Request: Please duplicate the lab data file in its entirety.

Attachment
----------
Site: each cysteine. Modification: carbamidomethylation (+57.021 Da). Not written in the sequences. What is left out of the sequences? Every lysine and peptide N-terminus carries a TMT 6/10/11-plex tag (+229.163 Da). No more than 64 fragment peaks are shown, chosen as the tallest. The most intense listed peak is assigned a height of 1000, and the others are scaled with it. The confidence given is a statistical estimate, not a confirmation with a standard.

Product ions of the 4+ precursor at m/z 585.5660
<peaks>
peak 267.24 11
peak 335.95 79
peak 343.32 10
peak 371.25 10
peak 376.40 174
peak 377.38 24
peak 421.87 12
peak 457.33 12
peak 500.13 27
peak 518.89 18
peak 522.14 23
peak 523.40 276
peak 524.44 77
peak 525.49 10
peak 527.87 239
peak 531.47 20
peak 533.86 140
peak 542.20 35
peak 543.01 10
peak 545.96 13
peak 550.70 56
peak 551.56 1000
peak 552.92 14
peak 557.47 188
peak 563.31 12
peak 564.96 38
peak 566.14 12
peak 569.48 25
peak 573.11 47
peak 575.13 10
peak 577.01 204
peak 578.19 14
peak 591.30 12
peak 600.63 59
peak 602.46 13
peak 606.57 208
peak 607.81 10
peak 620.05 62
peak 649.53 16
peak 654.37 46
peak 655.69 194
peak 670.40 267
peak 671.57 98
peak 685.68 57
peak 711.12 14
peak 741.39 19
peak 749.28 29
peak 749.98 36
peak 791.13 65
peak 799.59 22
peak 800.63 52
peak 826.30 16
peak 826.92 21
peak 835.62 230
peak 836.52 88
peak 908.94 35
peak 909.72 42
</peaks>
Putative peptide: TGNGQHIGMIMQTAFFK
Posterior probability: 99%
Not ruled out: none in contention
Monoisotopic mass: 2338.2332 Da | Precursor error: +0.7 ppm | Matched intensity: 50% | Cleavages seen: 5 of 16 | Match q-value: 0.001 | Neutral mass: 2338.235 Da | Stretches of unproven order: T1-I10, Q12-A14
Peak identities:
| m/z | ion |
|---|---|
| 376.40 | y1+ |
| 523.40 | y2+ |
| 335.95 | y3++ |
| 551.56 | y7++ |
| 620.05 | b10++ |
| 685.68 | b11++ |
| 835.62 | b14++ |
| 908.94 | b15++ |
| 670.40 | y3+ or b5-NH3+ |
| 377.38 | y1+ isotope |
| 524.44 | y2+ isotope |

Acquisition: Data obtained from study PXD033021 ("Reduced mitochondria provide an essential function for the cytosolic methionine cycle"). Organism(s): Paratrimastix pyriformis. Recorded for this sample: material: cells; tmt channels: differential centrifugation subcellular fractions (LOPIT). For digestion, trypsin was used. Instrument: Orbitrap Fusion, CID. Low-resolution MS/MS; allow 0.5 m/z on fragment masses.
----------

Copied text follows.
Site: each cysteine. Modification: carbamidomethylation (+57.021 Da). Not written in the sequences. What is left out of the sequences? Every lysine and peptide N-terminus carries a TMT 6/10/11-plex tag (+229.163 Da). No more than 64 fragment peaks are shown, chosen as the tallest. The most intense listed peak is assigned a height of 1000, and the others are scaled with it. The confidence given is a statistical estimate, not a confirmation with a standard.

Product ions of the 4+ precursor at m/z 585.5660
<peaks>
peak 267.24 11
peak 335.95 79
peak 343.32 10
peak 371.25 10
peak 376.40 174
peak 377.38 24
peak 421.87 12
peak 457.33 12
peak 500.13 27
peak 518.89 18
peak 522.14 23
peak 523.40 276
peak 524.44 77
peak 525.49 10
peak 527.87 239
peak 531.47 20
peak 533.86 140
peak 542.20 35
peak 543.01 10
peak 545.96 13
peak 550.70 56
peak 551.56 1000
peak 552.92 14
peak 557.47 188
peak 563.31 12
peak 564.96 38
peak 566.14 12
peak 569.48 25
peak 573.11 47
peak 575.13 10
peak 577.01 204
peak 578.19 14
peak 591.30 12
peak 600.63 59
peak 602.46 13
peak 606.57 208
peak 607.81 10
peak 620.05 62
peak 649.53 16
peak 654.37 46
peak 655.69 194
peak 670.40 267
peak 671.57 98
peak 685.68 57
peak 711.12 14
peak 741.39 19
peak 749.28 29
peak 749.98 36
peak 791.13 65
peak 799.59 22
peak 800.63 52
peak 826.30 16
peak 826.92 21
peak 835.62 230
peak 836.52 88
peak 908.94 35
peak 909.72 42
</peaks>
Putative peptide: TGNGQHIGMIMQTAFFK
Posterior probability: 99%
Not ruled out: none in contention
Monoisotopic mass: 2338.2332 Da | Precursor error: +0.7 ppm | Matched intensity: 50% | Cleavages seen: 5 of 16 | Match q-value: 0.001 | Neutral mass: 2338.235 Da | Stretches of unproven order: T1-I10, Q12-A14
Peak identities:
| m/z | ion |
|---|---|
| 376.40 | y1+ |
| 523.40 | y2+ |
| 335.95 | y3++ |
| 551.56 | y7++ |
| 620.05 | b10++ |
| 685.68 | b11++ |
| 835.62 | b14++ |
| 908.94 | b15++ |
| 670.40 | y3+ or b5-NH3+ |
| 377.38 | y1+ isotope |
| 524.44 | y2+ isotope |

Acquisition: Data obtained from study PXD033021 ("Reduced mitochondria provide an essential function for the cytosolic methionine cycle"). Organism(s): Paratrimastix pyriformis. Recorded for this sample: material: cells; tmt channels: differential centrifugation subcellular fractions (LOPIT). For digestion, trypsin was used. Instrument: Orbitrap Fusion, CID. Low-resolution MS/MS; allow 0.5 m/z on fragment masses.